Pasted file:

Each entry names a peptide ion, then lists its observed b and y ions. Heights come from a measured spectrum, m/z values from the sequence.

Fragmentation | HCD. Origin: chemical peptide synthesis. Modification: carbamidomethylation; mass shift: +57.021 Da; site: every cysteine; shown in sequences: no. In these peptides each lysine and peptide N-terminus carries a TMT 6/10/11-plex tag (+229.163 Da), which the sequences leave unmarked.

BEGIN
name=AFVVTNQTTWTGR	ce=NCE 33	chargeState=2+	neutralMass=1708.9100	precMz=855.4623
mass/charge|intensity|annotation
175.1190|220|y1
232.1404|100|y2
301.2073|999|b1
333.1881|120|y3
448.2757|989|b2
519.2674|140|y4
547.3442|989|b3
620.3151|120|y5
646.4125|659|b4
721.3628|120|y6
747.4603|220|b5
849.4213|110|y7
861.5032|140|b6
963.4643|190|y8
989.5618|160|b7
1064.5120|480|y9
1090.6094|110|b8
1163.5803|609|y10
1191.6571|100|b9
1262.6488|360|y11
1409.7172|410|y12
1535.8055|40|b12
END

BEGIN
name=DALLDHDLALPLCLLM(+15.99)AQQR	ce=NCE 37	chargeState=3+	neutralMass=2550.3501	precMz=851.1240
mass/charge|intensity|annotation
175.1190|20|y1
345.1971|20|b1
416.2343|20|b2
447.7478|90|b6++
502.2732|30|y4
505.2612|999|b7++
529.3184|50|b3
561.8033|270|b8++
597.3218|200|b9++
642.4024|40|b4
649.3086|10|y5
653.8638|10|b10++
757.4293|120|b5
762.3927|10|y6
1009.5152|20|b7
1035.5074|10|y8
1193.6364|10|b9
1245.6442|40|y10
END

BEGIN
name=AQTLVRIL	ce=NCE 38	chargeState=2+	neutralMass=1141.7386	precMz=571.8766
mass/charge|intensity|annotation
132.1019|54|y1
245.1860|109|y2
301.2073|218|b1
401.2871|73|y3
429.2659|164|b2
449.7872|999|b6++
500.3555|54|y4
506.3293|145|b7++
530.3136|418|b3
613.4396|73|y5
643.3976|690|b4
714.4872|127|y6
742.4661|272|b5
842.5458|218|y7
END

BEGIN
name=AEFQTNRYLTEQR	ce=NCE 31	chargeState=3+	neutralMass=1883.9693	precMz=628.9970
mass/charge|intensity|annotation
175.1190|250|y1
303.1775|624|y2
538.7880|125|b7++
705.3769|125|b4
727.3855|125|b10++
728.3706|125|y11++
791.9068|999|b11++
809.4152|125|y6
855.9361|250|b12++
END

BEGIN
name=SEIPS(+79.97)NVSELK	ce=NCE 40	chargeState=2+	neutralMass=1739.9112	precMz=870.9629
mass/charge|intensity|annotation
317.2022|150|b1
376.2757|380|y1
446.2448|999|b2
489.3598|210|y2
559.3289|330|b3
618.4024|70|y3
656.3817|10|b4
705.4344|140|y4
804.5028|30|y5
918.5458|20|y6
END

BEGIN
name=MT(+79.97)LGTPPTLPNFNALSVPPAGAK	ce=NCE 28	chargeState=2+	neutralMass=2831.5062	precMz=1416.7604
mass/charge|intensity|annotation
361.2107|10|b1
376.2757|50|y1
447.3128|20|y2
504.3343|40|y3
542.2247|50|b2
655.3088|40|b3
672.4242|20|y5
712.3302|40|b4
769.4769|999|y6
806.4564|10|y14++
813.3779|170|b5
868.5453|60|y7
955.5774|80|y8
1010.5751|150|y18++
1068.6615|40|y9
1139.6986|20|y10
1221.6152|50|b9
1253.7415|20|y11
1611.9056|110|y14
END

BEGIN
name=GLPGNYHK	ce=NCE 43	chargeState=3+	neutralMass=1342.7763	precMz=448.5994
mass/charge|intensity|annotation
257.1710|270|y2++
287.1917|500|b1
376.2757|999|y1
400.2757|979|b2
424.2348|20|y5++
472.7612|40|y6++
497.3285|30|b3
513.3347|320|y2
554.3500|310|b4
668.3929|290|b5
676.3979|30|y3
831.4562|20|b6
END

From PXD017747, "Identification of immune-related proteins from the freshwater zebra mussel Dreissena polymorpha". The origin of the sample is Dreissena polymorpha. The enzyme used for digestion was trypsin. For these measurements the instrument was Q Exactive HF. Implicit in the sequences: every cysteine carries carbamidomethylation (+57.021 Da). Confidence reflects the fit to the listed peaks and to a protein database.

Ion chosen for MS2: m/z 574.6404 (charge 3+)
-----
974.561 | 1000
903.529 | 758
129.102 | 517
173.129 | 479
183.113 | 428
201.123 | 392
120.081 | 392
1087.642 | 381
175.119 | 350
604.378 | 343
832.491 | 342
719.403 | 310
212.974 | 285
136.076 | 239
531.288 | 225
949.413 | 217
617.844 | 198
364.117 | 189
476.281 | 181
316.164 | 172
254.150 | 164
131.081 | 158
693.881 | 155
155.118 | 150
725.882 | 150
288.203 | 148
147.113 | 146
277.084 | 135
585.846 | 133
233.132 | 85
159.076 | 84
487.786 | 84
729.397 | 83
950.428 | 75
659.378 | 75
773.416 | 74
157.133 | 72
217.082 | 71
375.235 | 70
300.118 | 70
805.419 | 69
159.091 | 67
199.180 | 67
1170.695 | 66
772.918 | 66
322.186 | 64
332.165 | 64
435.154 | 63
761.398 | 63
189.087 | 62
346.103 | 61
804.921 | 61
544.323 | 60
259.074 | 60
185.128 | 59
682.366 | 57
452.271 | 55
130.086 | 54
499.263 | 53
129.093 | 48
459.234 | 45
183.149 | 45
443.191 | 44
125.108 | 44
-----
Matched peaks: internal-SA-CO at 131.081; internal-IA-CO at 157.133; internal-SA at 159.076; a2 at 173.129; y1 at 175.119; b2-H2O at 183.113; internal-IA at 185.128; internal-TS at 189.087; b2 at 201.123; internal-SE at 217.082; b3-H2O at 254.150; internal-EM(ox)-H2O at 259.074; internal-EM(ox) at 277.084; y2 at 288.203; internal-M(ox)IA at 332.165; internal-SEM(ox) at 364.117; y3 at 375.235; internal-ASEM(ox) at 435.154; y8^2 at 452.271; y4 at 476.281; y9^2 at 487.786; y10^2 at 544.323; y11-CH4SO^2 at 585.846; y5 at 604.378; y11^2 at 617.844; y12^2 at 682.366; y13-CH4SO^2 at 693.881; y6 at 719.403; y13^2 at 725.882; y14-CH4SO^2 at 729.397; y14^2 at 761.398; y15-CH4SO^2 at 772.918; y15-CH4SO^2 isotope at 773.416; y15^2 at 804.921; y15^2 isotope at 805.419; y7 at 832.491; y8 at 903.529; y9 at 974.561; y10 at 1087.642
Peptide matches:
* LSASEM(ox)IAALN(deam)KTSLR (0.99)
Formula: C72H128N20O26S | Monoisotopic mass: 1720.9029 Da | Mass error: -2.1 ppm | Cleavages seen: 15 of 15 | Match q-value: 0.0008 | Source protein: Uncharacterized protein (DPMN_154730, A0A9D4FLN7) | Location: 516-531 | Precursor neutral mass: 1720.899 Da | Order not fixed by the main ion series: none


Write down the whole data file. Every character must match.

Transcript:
Each entry names a peptide ion, then lists its observed b and y ions. Heights come from a measured spectrum, m/z values from the sequence.

Fragmentation | HCD. Origin: chemical peptide synthesis. Modification: carbamidomethylation; mass shift: +57.021 Da; site: every cysteine; shown in sequences: no. In these peptides each lysine and peptide N-terminus carries a TMT 6/10/11-plex tag (+229.163 Da), which the sequences leave unmarked.

BEGIN
name=AFVVTNQTTWTGR	ce=NCE 33	chargeState=2+	neutralMass=1708.9100	precMz=855.4623
mass/charge|intensity|annotation
175.1190|220|y1
232.1404|100|y2
301.2073|999|b1
333.1881|120|y3
448.2757|989|b2
519.2674|140|y4
547.3442|989|b3
620.3151|120|y5
646.4125|659|b4
721.3628|120|y6
747.4603|220|b5
849.4213|110|y7
861.5032|140|b6
963.4643|190|y8
989.5618|160|b7
1064.5120|480|y9
1090.6094|110|b8
1163.5803|609|y10
1191.6571|100|b9
1262.6488|360|y11
1409.7172|410|y12
1535.8055|40|b12
END

BEGIN
name=DALLDHDLALPLCLLM(+15.99)AQQR	ce=NCE 37	chargeState=3+	neutralMass=2550.3501	precMz=851.1240
mass/charge|intensity|annotation
175.1190|20|y1
345.1971|20|b1
416.2343|20|b2
447.7478|90|b6++
502.2732|30|y4
505.2612|999|b7++
529.3184|50|b3
561.8033|270|b8++
597.3218|200|b9++
642.4024|40|b4
649.3086|10|y5
653.8638|10|b10++
757.4293|120|b5
762.3927|10|y6
1009.5152|20|b7
1035.5074|10|y8
1193.6364|10|b9
1245.6442|40|y10
END

BEGIN
name=AQTLVRIL	ce=NCE 38	chargeState=2+	neutralMass=1141.7386	precMz=571.8766
mass/charge|intensity|annotation
132.1019|54|y1
245.1860|109|y2
301.2073|218|b1
401.2871|73|y3
429.2659|164|b2
449.7872|999|b6++
500.3555|54|y4
506.3293|145|b7++
530.3136|418|b3
613.4396|73|y5
643.3976|690|b4
714.4872|127|y6
742.4661|272|b5
842.5458|218|y7
END

BEGIN
name=AEFQTNRYLTEQR	ce=NCE 31	chargeState=3+	neutralMass=1883.9693	precMz=628.9970
mass/charge|intensity|annotation
175.1190|250|y1
303.1775|624|y2
538.7880|125|b7++
705.3769|125|b4
727.3855|125|b10++
728.3706|125|y11++
791.9068|999|b11++
809.4152|125|y6
855.9361|250|b12++
END

BEGIN
name=SEIPS(+79.97)NVSELK	ce=NCE 40	chargeState=2+	neutralMass=1739.9112	precMz=870.9629
mass/charge|intensity|annotation
317.2022|150|b1
376.2757|380|y1
446.2448|999|b2
489.3598|210|y2
559.3289|330|b3
618.4024|70|y3
656.3817|10|b4
705.4344|140|y4
804.5028|30|y5
918.5458|20|y6
END

BEGIN
name=MT(+79.97)LGTPPTLPNFNALSVPPAGAK	ce=NCE 28	chargeState=2+	neutralMass=2831.5062	precMz=1416.7604
mass/charge|intensity|annotation
361.2107|10|b1
376.2757|50|y1
447.3128|20|y2
504.3343|40|y3
542.2247|50|b2
655.3088|40|b3
672.4242|20|y5
712.3302|40|b4
769.4769|999|y6
806.4564|10|y14++
813.3779|170|b5
868.5453|60|y7
955.5774|80|y8
1010.5751|150|y18++
1068.6615|40|y9
1139.6986|20|y10
1221.6152|50|b9
1253.7415|20|y11
1611.9056|110|y14
END

BEGIN
name=GLPGNYHK	ce=NCE 43	chargeState=3+	neutralMass=1342.7763	precMz=448.5994
mass/charge|intensity|annotation
257.1710|270|y2++
287.1917|500|b1
376.2757|999|y1
400.2757|979|b2
424.2348|20|y5++
472.7612|40|y6++
497.3285|30|b3
513.3347|320|y2
554.3500|310|b4
668.3929|290|b5
676.3979|30|y3
831.4562|20|b6
END

From PXD017747, "Identification of immune-related proteins from the freshwater zebra mussel Dreissena polymorpha". The origin of the sample is Dreissena polymorpha. The enzyme used for digestion was trypsin. For these measurements the instrument was Q Exactive HF. Implicit in the sequences: every cysteine carries carbamidomethylation (+57.021 Da). Confidence reflects the fit to the listed peaks and to a protein database.

Ion chosen for MS2: m/z 574.6404 (charge 3+)
-----
974.561 | 1000
903.529 | 758
129.102 | 517
173.129 | 479
183.113 | 428
201.123 | 392
120.081 | 392
1087.642 | 381
175.119 | 350
604.378 | 343
832.491 | 342
719.403 | 310
212.974 | 285
136.076 | 239
531.288 | 225
949.413 | 217
617.844 | 198
364.117 | 189
476.281 | 181
316.164 | 172
254.150 | 164
131.081 | 158
693.881 | 155
155.118 | 150
725.882 | 150
288.203 | 148
147.113 | 146
277.084 | 135
585.846 | 133
233.132 | 85
159.076 | 84
487.786 | 84
729.397 | 83
950.428 | 75
659.378 | 75
773.416 | 74
157.133 | 72
217.082 | 71
375.235 | 70
300.118 | 70
805.419 | 69
159.091 | 67
199.180 | 67
1170.695 | 66
772.918 | 66
322.186 | 64
332.165 | 64
435.154 | 63
761.398 | 63
189.087 | 62
346.103 | 61
804.921 | 61
544.323 | 60
259.074 | 60
185.128 | 59
682.366 | 57
452.271 | 55
130.086 | 54
499.263 | 53
129.093 | 48
459.234 | 45
183.149 | 45
443.191 | 44
125.108 | 44
-----
Matched peaks: internal-SA-CO at 131.081; internal-IA-CO at 157.133; internal-SA at 159.076; a2 at 173.129; y1 at 175.119; b2-H2O at 183.113; internal-IA at 185.128; internal-TS at 189.087; b2 at 201.123; internal-SE at 217.082; b3-H2O at 254.150; internal-EM(ox)-H2O at 259.074; internal-EM(ox) at 277.084; y2 at 288.203; internal-M(ox)IA at 332.165; internal-SEM(ox) at 364.117; y3 at 375.235; internal-ASEM(ox) at 435.154; y8^2 at 452.271; y4 at 476.281; y9^2 at 487.786; y10^2 at 544.323; y11-CH4SO^2 at 585.846; y5 at 604.378; y11^2 at 617.844; y12^2 at 682.366; y13-CH4SO^2 at 693.881; y6 at 719.403; y13^2 at 725.882; y14-CH4SO^2 at 729.397; y14^2 at 761.398; y15-CH4SO^2 at 772.918; y15-CH4SO^2 isotope at 773.416; y15^2 at 804.921; y15^2 isotope at 805.419; y7 at 832.491; y8 at 903.529; y9 at 974.561; y10 at 1087.642
Peptide matches:
* LSASEM(ox)IAALN(deam)KTSLR (0.99)
Formula: C72H128N20O26S | Monoisotopic mass: 1720.9029 Da | Mass error: -2.1 ppm | Cleavages seen: 15 of 15 | Match q-value: 0.0008 | Source protein: Uncharacterized protein (DPMN_154730, A0A9D4FLN7) | Location: 516-531 | Precursor neutral mass: 1720.899 Da | Order not fixed by the main ion series: none